—    Promotion of equality for disabled people.

Condition Management Programme (Pathways to Work)

    —    Mixed reactions of clients to service delivery.

    —    Positive impact of programme on clients' health condition.

    —    Implications: to improve range and quality of services; need for integrated support and good communication.

The Role of the Private and Voluntary Sectors

    —    Participation of disabled people in policy design and delivery.

    —     Involvement of private and voluntary sector in development and delivery of services.

REFORM TO INCAPACITY BENEFITS

  1.  The majority of incapacity benefit claimants perceive the transition into employment to be risky and complicated because they are:

    —    Afraid of benefit reviews,

    —    Wary of the financial implications of leaving benefits,

    —    Not fully aware of the existing "return to work" linking rules and financial incentives provided by tax credits, and

    —    Restricted by the existing permitted work rules.

  2.  Therefore, whilst Papworth welcomes the reform of the benefit linking rules proposed by the Government, it would support the introduction of a guarantee that Disability Living Allowance would not be reviewed for at least the first six months of employment. It also asks for changes to the permitted work rules system to promote voluntary work and to allow disabled people to easily progress to 16 hours work after they pass the four-hour disregard mark (£20 a week). It also recommends that earnings disregards be set at a realistic level—equivalent to ten hours at national minimum wage—and that Jobcentre Plus provide better information and guidance to benefits claimants on the linking rules and existing financial incentives to return to work.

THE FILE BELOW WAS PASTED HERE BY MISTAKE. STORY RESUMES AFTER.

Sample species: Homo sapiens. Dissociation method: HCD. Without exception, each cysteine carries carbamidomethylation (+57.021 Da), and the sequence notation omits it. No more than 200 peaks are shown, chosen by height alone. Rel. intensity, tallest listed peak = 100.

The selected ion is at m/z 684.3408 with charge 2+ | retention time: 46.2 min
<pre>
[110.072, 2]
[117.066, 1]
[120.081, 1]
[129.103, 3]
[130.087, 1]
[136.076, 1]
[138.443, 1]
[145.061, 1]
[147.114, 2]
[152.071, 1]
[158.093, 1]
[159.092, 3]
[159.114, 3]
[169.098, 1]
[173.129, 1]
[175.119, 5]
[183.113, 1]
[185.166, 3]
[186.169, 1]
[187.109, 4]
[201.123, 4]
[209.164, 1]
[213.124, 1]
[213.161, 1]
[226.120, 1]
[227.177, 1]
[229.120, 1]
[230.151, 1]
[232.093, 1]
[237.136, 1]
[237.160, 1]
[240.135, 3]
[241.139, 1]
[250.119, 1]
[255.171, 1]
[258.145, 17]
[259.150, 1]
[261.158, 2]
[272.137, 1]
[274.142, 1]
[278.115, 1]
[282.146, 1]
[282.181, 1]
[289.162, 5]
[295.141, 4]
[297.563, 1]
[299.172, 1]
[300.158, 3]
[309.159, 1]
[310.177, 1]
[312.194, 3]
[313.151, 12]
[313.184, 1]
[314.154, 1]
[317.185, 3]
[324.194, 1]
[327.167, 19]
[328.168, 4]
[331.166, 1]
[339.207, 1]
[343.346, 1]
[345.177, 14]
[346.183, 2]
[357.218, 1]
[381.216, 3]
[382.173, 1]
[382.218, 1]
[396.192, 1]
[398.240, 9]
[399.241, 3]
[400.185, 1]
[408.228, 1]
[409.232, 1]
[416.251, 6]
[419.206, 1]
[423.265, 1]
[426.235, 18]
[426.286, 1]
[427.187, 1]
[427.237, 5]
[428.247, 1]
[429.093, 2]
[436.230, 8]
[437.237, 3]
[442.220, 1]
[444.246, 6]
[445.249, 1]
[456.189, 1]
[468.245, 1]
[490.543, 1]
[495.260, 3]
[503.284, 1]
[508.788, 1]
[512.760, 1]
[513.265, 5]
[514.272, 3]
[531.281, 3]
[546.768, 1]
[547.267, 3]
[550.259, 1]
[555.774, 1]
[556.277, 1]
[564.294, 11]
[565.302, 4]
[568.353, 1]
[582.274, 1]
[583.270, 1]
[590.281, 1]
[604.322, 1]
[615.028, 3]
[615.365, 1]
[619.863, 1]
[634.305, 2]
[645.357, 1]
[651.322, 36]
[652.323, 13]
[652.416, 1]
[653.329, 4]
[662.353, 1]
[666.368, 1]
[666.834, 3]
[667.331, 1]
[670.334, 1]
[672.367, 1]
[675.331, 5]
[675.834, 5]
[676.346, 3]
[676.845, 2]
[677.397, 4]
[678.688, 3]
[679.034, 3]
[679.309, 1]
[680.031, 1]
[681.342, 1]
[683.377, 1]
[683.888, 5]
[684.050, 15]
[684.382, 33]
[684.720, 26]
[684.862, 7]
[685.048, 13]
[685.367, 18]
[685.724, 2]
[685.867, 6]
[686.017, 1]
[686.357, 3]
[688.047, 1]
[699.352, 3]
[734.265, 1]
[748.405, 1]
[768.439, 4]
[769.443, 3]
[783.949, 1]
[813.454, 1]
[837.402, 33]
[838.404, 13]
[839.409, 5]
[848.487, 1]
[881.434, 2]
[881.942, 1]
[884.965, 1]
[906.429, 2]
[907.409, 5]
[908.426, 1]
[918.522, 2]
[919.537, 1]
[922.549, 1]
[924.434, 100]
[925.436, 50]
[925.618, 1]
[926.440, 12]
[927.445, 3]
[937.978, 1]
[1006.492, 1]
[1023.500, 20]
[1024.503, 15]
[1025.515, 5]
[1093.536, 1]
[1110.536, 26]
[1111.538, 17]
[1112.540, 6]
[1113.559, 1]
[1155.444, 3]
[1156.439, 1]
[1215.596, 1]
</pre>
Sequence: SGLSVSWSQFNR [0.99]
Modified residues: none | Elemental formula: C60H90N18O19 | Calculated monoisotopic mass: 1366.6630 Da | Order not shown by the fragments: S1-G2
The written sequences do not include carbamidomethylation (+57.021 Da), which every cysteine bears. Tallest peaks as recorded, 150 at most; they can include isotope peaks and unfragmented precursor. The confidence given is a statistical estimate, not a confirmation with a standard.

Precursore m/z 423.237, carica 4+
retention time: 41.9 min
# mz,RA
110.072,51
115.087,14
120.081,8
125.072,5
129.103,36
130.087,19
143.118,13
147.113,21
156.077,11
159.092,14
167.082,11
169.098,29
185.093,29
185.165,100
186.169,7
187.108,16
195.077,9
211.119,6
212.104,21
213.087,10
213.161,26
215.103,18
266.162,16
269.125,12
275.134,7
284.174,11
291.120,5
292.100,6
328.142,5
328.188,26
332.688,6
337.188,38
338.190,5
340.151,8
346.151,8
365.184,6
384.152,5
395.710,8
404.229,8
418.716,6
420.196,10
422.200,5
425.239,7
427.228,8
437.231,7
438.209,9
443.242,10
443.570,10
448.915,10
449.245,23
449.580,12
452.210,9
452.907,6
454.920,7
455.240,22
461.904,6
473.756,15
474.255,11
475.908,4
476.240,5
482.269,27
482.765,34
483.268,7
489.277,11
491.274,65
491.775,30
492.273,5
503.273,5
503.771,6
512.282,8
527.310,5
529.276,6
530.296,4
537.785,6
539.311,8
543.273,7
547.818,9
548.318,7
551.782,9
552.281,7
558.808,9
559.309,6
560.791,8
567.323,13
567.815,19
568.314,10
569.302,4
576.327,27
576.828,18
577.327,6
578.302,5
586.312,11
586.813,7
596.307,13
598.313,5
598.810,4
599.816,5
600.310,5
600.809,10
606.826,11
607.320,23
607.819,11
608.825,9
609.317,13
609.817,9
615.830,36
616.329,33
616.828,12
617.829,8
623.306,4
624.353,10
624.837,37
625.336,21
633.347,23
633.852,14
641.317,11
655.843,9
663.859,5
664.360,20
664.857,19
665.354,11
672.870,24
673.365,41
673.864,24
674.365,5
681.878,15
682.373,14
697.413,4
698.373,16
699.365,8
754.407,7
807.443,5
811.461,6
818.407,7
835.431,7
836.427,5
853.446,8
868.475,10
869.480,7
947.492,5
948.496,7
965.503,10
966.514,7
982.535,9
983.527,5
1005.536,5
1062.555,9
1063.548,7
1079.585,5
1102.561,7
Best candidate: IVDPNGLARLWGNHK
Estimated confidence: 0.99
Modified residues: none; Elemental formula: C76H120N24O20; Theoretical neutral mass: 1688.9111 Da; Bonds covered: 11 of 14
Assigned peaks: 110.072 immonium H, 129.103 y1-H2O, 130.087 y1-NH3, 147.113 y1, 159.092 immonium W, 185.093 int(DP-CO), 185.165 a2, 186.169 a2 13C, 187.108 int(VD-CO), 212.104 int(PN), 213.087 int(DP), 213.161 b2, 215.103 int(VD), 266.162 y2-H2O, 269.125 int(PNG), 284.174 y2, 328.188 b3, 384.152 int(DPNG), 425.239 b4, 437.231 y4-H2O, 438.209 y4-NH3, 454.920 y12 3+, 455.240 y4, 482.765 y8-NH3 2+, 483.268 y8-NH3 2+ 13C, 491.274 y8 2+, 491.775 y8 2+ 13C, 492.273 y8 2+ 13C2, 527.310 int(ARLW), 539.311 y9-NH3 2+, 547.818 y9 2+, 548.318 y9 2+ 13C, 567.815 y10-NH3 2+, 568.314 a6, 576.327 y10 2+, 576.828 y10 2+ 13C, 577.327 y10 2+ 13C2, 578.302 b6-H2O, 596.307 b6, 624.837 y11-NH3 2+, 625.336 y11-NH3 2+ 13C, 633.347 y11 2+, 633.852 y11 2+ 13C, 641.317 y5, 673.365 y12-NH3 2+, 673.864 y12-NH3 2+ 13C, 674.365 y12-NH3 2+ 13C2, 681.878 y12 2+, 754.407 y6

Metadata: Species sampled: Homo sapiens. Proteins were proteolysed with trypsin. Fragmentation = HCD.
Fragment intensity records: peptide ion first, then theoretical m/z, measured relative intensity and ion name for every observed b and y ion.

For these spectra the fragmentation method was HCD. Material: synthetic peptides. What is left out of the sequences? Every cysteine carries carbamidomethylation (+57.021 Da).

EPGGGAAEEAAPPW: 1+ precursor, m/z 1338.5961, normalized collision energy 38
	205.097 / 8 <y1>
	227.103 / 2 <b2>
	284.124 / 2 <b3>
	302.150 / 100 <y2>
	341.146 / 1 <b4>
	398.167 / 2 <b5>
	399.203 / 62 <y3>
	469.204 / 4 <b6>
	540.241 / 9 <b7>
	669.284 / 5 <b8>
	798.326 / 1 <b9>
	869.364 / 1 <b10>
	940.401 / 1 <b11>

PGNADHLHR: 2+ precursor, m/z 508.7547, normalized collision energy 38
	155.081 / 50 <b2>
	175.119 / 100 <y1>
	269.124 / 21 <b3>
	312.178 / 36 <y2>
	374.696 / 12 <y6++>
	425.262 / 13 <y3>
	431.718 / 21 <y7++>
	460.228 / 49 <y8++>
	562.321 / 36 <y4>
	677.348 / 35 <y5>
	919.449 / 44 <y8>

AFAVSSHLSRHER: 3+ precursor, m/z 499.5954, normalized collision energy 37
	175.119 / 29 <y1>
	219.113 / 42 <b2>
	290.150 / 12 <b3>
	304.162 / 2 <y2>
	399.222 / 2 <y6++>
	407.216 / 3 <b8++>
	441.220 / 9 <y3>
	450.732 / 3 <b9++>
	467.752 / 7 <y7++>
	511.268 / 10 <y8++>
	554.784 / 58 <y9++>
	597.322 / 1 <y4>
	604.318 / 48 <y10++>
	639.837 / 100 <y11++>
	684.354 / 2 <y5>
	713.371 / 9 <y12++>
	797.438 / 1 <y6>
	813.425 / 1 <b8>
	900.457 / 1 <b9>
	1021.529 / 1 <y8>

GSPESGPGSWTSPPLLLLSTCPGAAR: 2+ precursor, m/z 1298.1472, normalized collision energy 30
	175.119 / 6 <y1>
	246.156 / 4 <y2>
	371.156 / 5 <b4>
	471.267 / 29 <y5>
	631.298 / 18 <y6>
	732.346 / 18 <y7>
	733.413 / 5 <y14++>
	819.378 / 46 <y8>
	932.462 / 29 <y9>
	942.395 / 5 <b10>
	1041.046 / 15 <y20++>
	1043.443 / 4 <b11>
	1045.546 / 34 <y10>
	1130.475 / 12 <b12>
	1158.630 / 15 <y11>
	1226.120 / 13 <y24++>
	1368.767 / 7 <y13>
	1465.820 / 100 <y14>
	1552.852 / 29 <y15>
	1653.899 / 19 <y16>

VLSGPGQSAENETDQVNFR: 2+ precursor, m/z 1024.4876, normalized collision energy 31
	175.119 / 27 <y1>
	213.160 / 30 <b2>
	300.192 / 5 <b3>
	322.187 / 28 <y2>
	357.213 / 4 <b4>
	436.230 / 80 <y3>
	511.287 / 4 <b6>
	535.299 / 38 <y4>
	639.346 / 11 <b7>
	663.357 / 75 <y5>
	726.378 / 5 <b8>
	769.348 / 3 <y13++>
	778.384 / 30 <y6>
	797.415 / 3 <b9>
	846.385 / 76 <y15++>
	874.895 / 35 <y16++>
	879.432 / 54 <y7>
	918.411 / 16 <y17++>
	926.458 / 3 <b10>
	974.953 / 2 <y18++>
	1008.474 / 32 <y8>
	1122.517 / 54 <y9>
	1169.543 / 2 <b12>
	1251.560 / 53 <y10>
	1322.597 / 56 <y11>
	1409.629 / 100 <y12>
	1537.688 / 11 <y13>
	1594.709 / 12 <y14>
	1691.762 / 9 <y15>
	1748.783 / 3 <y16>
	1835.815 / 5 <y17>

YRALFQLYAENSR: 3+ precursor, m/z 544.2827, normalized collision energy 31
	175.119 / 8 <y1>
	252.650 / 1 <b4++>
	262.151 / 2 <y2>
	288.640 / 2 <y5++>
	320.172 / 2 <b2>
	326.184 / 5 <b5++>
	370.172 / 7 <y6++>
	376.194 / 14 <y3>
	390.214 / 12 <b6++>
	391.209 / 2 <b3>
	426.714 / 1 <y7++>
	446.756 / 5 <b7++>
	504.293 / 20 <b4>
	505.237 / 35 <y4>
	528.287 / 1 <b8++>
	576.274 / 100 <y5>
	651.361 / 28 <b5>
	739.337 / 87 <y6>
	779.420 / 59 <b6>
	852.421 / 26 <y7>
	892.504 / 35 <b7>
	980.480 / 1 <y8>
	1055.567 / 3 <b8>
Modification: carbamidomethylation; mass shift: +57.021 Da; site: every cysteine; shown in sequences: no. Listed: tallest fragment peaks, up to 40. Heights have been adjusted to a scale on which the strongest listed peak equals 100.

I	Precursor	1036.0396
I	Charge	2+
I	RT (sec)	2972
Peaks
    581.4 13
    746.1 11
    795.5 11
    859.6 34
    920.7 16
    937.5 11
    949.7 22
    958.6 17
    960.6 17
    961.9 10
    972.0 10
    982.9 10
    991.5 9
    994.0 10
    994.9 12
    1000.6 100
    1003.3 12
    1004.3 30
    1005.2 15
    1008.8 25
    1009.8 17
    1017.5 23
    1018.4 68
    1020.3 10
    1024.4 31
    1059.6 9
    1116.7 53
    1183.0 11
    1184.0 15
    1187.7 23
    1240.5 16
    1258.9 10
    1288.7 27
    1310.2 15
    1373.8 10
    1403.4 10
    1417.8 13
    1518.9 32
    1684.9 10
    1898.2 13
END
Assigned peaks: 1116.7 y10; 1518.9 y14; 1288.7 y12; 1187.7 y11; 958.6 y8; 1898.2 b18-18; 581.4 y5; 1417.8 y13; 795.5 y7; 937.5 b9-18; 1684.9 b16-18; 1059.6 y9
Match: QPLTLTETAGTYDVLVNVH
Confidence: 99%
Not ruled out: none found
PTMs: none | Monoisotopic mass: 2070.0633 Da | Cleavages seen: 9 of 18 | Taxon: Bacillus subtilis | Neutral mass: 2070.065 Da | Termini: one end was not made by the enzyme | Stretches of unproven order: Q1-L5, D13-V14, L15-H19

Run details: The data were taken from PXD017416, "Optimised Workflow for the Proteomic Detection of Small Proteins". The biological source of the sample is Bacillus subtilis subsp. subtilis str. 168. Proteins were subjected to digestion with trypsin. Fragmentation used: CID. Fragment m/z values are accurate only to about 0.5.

3.  Moreover, the entitlements to Rehabilitation and Sickness Allowance (RSA) and Disability and Sickness Allowance (DSA) should be set at a higher level than the current one to help break the link between disability and poverty. Indeed, the extra costs of disability are substantial, especially for disabled people living alone, and rise with severity of disability. Research has shown that the weekly income of disabled people who are solely dependent on benefits is approximately £200 below the amount required for them to ensure an acceptable, equitable quality of life.[30]

  4.  Papworth would also like to stress that, in order to be guided through the new system and its stages of support, claimants would need the help of skilled personal advisors who can give specialist advice and are trained on all disability issues. If claimants need extra-support, they should be allowed to nominate an advocate to liaise with Jobcentre Plus and their personal advisor.